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Chrissie Howorth

Education Manager

Maylake Peabody Estate

DuPage County Forest Preserve


During 2009 I received my Certificate in Fundraising Management from the Fund Raising School at Indiana-Purdue University.  This was made possible, in part, because I received a scholarship from WSPN to attend one of the four intensive course modules that focused upon Managing a Capital Campaign.


It is my privilege to work for the Forest Preserve District of DuPage County as the Education Site Manager for Mayslake Peabody Estate, where many WSPN programs are held.   This estate includes the historic Tudor Revival style mansion that was built as the retirement home of the late F.S. Peabody. Mayslake Hall now serves as a unique venue in which we foster the vital connections between people and their heritage through education and cultural enrichment.  With programming ranging from summer camps for at-risk youth and teacher-training to award-winning theater and hands-on historic preservation workshops, we are offering the community the chance to explore and discover their heritage within an inspiring historic environment.


The future of Mayslake is securely protected and fully supported by the Forest Preserve District of DuPage County.  However, resources are limited and additional support is needed to complete the full restoration of Mayslake Hall, so I was particularly interested in studying this element of my certificate.


This course began with an overview of capital campaign fundamentals in which we established that a capital campaign is a periodic, carefully organized and highly structured program.  Campaigns are volunteer driven and are supported by staff and consultants and they raise funds for a specific need that needs to be met within a specific time frame.  Donors typically make gifts to capital campaigns from their current income, assets and estates and often make pledges that are paid over a period of years.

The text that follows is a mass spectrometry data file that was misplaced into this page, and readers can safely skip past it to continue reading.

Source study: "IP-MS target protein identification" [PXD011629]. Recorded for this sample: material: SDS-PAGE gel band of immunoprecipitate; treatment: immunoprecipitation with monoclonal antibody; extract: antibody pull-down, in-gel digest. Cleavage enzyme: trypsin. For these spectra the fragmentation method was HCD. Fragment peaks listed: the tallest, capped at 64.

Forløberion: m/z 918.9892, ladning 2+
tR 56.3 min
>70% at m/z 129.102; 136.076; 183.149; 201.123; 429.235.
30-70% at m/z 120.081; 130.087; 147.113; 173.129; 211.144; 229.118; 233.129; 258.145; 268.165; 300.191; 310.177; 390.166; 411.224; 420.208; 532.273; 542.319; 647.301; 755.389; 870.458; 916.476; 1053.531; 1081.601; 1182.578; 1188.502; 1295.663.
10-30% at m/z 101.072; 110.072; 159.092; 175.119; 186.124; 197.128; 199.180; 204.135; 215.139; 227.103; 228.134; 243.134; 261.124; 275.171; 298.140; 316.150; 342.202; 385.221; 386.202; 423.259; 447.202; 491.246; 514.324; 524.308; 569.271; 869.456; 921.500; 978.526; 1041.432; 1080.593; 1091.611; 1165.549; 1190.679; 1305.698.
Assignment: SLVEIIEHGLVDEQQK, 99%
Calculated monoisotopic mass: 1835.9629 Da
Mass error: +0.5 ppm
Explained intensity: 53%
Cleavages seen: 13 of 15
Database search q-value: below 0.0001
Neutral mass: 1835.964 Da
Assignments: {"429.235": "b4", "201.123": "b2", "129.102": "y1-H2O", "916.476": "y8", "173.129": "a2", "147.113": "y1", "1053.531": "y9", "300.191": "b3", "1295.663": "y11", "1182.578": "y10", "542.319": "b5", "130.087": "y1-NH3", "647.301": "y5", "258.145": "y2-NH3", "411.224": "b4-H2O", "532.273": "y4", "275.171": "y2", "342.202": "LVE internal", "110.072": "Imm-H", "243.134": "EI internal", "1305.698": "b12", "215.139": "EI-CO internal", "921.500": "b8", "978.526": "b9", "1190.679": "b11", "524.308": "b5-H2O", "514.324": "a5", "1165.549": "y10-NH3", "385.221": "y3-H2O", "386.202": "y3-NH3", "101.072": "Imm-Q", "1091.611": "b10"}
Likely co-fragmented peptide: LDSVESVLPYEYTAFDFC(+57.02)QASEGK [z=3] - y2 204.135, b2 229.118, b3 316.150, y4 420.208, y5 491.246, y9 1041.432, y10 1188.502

Most capital campaigns raise funds for specific tangible projects like new construction or renovation or to cover the cost of equipment purchases.  Endowment campaigns also follow the same process and raise funds to create or add to an organization’s capital investment fund from which income is earned to support programming.  Some campaigns combine these two objectives under one fundraising method.  Some organizations also use this fundraising tool to fund a special project which has a simple, single objective.


During this three day class we learned about the essential practices in capital campaign fundraising.  In capital campaigns, the largest gifts are solicited and committed before smaller gifts are raised.  The quality of volunteers is also critical to the success of this type of campaign with the campaign chairs lead this fundraising effort, serving as visible personification of the campaign.  Campaign volunteers contribute generously to campaigns and work in conjunction with staff to cultivate and rate prospects and solicit donors.


Capital campaigns rely on large gifts to lead the fundraising effort with approximately 10-15 donors raising about half of the goal.  These gifts create excitement and momentum for the campaign.  For the most part capital gifts come from loyal regular donors who make a gift that greatly exceeds what they have given in the past.  An essential element of raising funds for capital projects is that, like major gifts, capital gifts are raised through face-to-face solicitation and are often negotiated through multiple conversations.  Most campaigns also include a pledge period of three to five years.

During this course I learned that like all fundraising, a sound plan is needed that begins with vision and mission, goals and objectives that are met through strong relationships and effective leadership.  I also learned that there are many pieces to the puzzle that need to be in place before an organization embarks upon a fully fledged capital campaign.  I am grateful to have been one of the few participants in this class who had the opportunity to receive this training before beginning a campaign, as the majority of the other participants were in the less rewarding position of learning what they should have done, and largely didn’t.


I would like to take this opportunity to thank WSPN for supporting this professional development opportunity.  I learned a great deal during this intensive class from both the faculty and also the other participants and look forward to applying many of these elements in the future.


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